After weeks of not knowing the whereabouts of the missing MF Global’s customer funds, events from last week’s Congressional hearings may have brought us one step closer to solving the mystery.
Corzine and the Missing Funds
Even before ex-CEO Jon Corzine appeared last week in front of the Senate Agriculture Committee to inform them that he didn't know where the $1.2 billion of customer funds had gone, he has consistently denied any wrongdoing:
He reiterated this claim last Tuesday and added, “I never gave any instruction to misuse customer funds.”
The next day, the Commodities Futures Trading Commission (CFTC) claimed that the missing customer funds had been "found."
Jill Sommers, who leads the CFTC investigation of MF Global, said in a Reuters article that regulators “are far enough along the trail” that they now know where the missing money went.
“Now it’s just finding out which ones of those transactions are legitimate and which ones of them are illegitimate,” she added.
However, it may not be as easy as Sommers makes it sound.
Another CFTC Commissioner Bart Chilton warned in a statement that the "thorough accounting of all customer funds remains a work in progress," according to Reuters.
"Based upon the most up-to-date information available, I do not have confidence that we know where all the money went," Chilton said.
CME's Duffy Vs. MF's Corzine
The star of last week’s hearing was the Chicago Mercantile Exchange (CME) Group Inc. Executive Chairman Terrence Duffy. Testifying as MF Global’s regulator and exchange, Duffy said the information would show that Corzine actually knew about the missing customer funds and the alleged improper transfers.
In short, Duffy used his testimony to contradict Corzine.
“A CME auditor also participated in a phone call with senior MF Global employees wherein one employee indicated that Mr. Corzine knew about loans that had been made from the customer segregated accounts,” Duffy stated, emphasizing that Corzine was well aware of what was happening with the money.
“CME Group has provided this information and the names of these individuals to the Department of Justice and the CFTC who are investigating these matters,” Duffy said.
Needless to say, the committee was not pleased by the news.
By Thursday night last week, the auditor noted by Duffy had been outed.
Meet Director of Audits Mike Procajlo. Procajlo has not yet spoken with the media and a CME spokesperson would not comment on a corporate timeline containing information about the missing funds.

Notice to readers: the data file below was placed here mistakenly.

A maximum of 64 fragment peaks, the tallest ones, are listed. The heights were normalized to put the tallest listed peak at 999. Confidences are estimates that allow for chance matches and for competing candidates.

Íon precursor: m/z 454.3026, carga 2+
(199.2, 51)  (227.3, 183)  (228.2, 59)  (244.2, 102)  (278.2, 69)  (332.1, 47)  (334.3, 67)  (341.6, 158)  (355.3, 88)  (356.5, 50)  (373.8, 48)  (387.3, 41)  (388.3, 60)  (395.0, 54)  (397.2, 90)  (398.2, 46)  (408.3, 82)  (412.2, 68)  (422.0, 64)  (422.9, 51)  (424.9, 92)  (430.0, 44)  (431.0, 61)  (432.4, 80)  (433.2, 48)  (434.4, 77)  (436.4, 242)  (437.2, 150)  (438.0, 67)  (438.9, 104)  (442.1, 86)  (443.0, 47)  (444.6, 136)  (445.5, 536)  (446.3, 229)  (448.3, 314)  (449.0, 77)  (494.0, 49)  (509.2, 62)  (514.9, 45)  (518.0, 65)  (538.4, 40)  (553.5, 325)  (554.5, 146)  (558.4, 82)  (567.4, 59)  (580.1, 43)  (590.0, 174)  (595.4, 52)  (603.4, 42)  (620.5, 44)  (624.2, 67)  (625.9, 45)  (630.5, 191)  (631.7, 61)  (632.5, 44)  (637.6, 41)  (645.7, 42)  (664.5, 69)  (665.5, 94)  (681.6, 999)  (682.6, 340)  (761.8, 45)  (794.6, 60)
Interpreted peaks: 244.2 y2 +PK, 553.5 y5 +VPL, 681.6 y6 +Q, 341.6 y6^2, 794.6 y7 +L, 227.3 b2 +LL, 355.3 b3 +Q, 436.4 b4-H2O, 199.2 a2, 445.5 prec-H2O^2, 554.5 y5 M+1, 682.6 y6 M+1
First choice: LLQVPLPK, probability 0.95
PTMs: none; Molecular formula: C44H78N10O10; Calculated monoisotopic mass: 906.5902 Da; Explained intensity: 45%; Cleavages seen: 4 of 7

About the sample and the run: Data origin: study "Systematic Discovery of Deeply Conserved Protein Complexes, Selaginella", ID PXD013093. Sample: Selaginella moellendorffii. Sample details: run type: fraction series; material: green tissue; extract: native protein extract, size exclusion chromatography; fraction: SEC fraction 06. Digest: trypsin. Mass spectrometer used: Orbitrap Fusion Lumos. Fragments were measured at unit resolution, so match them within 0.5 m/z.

Through the CME timeline for the House Financial Services Committee, the exchange paints the following picture:
Prior to the firm’s implosion, MF Global officials were adamant that the missing customer funds were an accounting error because it was “too big to be anything else.”
On the day of the firm’s bankruptcy, early on October 31, the MF Global executives told Procajlo the customer fund shortage was real with almost $700 million going to the broker-dealer side for liquidity problems due to transactions, possibly beginning from October 26.
In addition, Procajlo was also told by MF that a $175 million segregated fund loan went to the firm’s U.K. office.
Procajlo was involved in an early conference call with senior MF Global staff on October 31, “wherein one employee indicated that Corzine knew about loans that had been made from the customer segregated accounts,” according to Reuters.
A few hours later, the firm declared bankruptcy.
If investigators really want to know how MF Global was commingling funds, who was involved in those decisions, and where all that money went, Procajlo is probably their best bet. To put it plainly, he may be the person who implicates or exonerates MF Global's top brass.
The former New Jersey governor, senator and Obama fundraiser answered to the timeline and its allegations by informing the House Financial Services oversight subcommittee last Thursday that he was unaware of the improper use of customer funds.
He told Congress he had no idea what Duffy was talking about.
“Let me be clear. I did not instruct anyone to lend customer funds to MF Global or any of its affiliates, nor was I told that anyone had done so,” the disgraced ex-CEO reiterated.
What does it all mean?
Although Corzine and Duffy "barely know each other," as Reuters points out, their businesses were "enmeshed in the clubby futures trading world."
The CME made money from MF Global's trading, and was supposed to watch for violations of rules designed to protect investors. This business relationship has led some analysts to speculate that Duffy’s strongly-worded testimony was merely a “save face” ploy, and that he targeted Corzine in an attempt to draw attention away from CME.
But even if Duffy's testimony was given only in the interest of self-preservation, and that he was singling-out Corzine as a scapegoat, he may have unintentionally outed one of the most important characters in the MF Global drama: Mike Procajlo.
[Editor’s note: portions of the above originally appeared on Wall St. Cheat Sheet.]